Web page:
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Evaluating the endometabolic and bone health effects of Tyrosine Kinase Inhibitors in Chronic Myeloid Leukaemia: a systematic review protocol
  1. Janatani Balakumaran1,2,3,
  2. Tanisha Birk3,
  3. Breanne Golemiec3,
  4. Wryan Helmeczi3,
  5. Jeyanth Inkaran3,
  6. Yun-ya Kao1,
  7. Jennifer Leigh3,
  8. Sarah Saliba3,
  9. Rishi Sharma3,
  10. Laura Spatafora3,
  11. Kristin Wright3,
  12. William Yao3,
  13. Christopher Hillis4,
  14. Laura Banfield5,
  15. Lehana Thabane6,7,8,9,
  16. Uma Athale1,10,
  17. M Constantine Samaan1,2,3
  1. 1Department of Pediatrics, McMaster University, Hamilton, Ontario, Canada
  2. 2Division of Pediatric Endocrinology, McMaster University, Hamilton, Ontario, Canada
  3. 3Michael G. De Groote School of Medicine, McMaster University, Hamilton, Ontario, Canada
  4. 4Division of Hematology Oncology, Juravinski Cancer Center, Hamilton, Ontario, Canada
  5. 5Health Sciences Library, McMaster University, Hamilton, Ontario, Canada
  6. 6Department of Health Research Methods, Evidence, and Impact, McMaster University, Hamilton, Ontario, Canada
  7. 7Department of Anesthesia, McMaster University, Hamilton, Ontario, Canada
  8. 8Centre for Evaluation of Medicines, McMaster University, Hamilton, Ontario, Canada
  9. 9Biostatistics Unit, St Joseph's Healthcare-Hamilton, Hamilton, Ontario, Canada
  10. 10Division of Hematology Oncology, McMaster Children's Hospital, Hamilton, Ontario, Canada
  1. Correspondence to Dr M Constantine Samaan, Department of Pediatrics, McMaster University, Hamilton, Ontario, Canada; samaanc{at}mcmaster.ca

Abstract

Introduction Chronic Myeloid Leukaemia (CML) constitutes 15% of new adult leukaemia cases as well as 2%–3% of leukaemia in children under 15% and 9% of leukaemias in adolescents 15–19 years of age annually. The introduction of Tyrosine Kinase Inhibitors (TKI) therapy has dramatically improved survival in these patients, yet the off-target effects of this treatment may have long-term health impacts on CML survivors. The risk of adverse health outcomes is especially important in children, where TKI exposure may occur during critical windows of growth and puberty, and patients require treatment for prolonged periods of time. The aim of this systematic review protocol is to report on the methods used to conduct a systematic review to investigate the endometabolic and bone health effects of TKI therapy in CML.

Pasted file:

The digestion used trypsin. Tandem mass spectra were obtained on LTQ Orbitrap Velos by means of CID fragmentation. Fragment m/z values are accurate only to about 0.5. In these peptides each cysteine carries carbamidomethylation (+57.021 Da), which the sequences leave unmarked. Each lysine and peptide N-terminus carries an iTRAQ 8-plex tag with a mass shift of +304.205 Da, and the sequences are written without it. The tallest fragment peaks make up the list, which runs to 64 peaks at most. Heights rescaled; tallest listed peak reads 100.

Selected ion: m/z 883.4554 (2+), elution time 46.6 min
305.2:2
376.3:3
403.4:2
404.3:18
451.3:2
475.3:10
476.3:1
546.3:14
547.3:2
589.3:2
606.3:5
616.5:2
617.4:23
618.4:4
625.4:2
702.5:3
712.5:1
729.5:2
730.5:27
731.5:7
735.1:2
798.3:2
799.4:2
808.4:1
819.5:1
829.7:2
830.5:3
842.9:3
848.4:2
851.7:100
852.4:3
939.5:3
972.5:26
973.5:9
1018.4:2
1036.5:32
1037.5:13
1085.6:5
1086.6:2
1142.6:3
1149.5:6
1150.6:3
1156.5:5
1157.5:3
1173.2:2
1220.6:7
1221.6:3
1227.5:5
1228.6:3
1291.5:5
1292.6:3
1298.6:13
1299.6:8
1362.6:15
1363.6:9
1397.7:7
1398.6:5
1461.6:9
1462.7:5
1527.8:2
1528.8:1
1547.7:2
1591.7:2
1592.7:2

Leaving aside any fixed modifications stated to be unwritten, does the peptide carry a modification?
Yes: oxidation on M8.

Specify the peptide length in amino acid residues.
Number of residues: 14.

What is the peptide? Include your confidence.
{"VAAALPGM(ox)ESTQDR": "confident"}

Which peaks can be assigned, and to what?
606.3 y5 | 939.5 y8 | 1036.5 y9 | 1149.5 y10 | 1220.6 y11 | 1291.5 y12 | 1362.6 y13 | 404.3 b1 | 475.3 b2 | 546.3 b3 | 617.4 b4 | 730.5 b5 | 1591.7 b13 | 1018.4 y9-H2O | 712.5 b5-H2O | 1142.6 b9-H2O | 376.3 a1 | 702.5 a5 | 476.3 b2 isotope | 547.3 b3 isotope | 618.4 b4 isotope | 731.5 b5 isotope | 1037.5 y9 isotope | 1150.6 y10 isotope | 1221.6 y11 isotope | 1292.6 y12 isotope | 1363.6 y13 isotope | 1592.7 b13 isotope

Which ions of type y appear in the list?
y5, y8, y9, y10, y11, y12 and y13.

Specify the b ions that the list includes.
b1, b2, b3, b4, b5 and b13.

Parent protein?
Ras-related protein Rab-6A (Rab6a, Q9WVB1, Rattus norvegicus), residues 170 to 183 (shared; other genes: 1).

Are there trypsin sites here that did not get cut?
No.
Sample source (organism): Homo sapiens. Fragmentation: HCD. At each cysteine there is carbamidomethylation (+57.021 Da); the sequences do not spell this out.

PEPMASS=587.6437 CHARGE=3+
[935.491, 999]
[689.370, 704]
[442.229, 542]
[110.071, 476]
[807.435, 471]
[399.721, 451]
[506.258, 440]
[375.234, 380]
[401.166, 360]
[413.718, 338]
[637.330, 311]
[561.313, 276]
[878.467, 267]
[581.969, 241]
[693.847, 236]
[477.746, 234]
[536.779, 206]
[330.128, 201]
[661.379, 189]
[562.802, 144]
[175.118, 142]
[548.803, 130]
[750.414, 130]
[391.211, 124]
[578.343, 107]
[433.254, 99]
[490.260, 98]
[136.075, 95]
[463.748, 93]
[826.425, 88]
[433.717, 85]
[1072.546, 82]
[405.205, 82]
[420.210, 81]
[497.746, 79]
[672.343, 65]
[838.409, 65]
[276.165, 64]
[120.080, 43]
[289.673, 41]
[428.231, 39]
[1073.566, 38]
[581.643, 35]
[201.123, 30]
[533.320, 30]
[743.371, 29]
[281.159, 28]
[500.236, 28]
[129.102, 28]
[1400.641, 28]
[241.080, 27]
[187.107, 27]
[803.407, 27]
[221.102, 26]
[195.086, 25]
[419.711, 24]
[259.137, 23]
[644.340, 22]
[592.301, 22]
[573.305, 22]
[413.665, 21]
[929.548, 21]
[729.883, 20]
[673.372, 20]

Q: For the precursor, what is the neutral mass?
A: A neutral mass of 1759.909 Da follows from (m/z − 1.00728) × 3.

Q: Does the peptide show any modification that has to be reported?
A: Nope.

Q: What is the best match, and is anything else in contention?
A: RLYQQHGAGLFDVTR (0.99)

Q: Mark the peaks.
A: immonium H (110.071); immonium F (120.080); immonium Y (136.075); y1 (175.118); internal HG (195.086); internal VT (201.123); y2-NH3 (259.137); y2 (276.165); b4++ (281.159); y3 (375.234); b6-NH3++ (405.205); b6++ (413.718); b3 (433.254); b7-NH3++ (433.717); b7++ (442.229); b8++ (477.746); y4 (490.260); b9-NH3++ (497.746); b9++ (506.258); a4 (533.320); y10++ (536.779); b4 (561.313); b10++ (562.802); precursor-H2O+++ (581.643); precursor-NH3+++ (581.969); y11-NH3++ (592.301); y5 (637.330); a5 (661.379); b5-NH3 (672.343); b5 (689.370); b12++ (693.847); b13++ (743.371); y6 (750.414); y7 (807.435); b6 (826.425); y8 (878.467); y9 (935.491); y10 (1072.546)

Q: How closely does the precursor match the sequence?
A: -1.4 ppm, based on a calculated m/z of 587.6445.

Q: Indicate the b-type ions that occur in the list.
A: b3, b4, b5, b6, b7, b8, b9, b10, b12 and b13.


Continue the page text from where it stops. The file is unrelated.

Methods and analysis Searches will be conducted in the Cochrane Central Register of Controlled Trials, EMBASE and MEDLINE from inception on August 1st, 2019. Searches may be updated while performing the systematic review to ensure new evidence is included if applicable. Grey literature search will include ClinicalTrials.gov and ProQuest Dissertations and Theses A&I. We will perform a meta-analysis if there are at least two studies reporting similar populations, interventions, methods and tracking the same outcome measures. The studies should also have similar age and sex distributions.

Ethics and dissemination As this is a systematic review protocol, it does not include patient data; therefore, Research Ethics Board approval is not indicated. The systematic review will be published in a peer-reviewed journal and presented at international conferences.

PROSPERO registration number CRD42018091175.

  • systematic review
  • protocol
  • chronic myeloid leukemia
  • tyrosine kinase inhibitors
  • metabolic
  • endocrine
  • bone health

This is an open access article distributed in accordance with the Creative Commons Attribution Non Commercial (CC BY-NC 4.0) license, which permits others to distribute, remix, adapt, build upon this work non-commercially, and license their derivative works on different terms, provided the original work is properly cited, appropriate credit is given, any changes made indicated, and the use is non-commercial. See: http://creativecommons.org/licenses/by-nc/4.0/.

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Strengths and limitations of this study

  • This systematic review protocol includes a detailed reporting of the methods that will be used to assess the endometabolic and bone health outcomes with Tyrosine Kinase Inhibitors therapy in Chronic Myeloid Leukaemia patients to help the stratification of screening and intervention needs.

  • If the relevant studies have small sample sizes, the lack of adequate power will limit the conclusions that can be drawn from this systematic review.

  • If there is extensive heterogeneity among studies, it may not be possible to perform a meta-analysis to quantitatively synthesize the data.

Introduction

Chronic Myeloid Leukaemia (CML) accounts for approximately 15% of all newly diagnosed adult leukaemias as well as 2%–3% of leukaemias in children under the age of 15 years and 9% of leukaemias in those 15–19 years of age.1 2 In western countries, the annual incidence of CML was approximately 1.9 per 100 000 people in 2016, which translates to around 5600 new cases in the USA alone.3

The outcomes of what was uniformly a disease with poor prognosis were transformed with the introduction of Tyrosine Kinase Inhibitors (TKIs).4–7 As TKI use became more widespread, the estimated 5-year survival rate has more than doubled from 31% in the early 1990s to around 70% in 2015.3 These innovative drugs inhibit the product of the fundamental mechanism in the genetic aetiology of CML, the fusion of protooncogenes BCR (Breakpoint Cluster Region) and ABL (Abelson murine Leukaemia). The protooncogenes fusion is due to a reciprocal translocation of chromosomes 9 and 22 that forms the Philadelphia chromosome, which houses the gene (BCR-ABL1) with tyrosine kinase activity that drives CML.8–10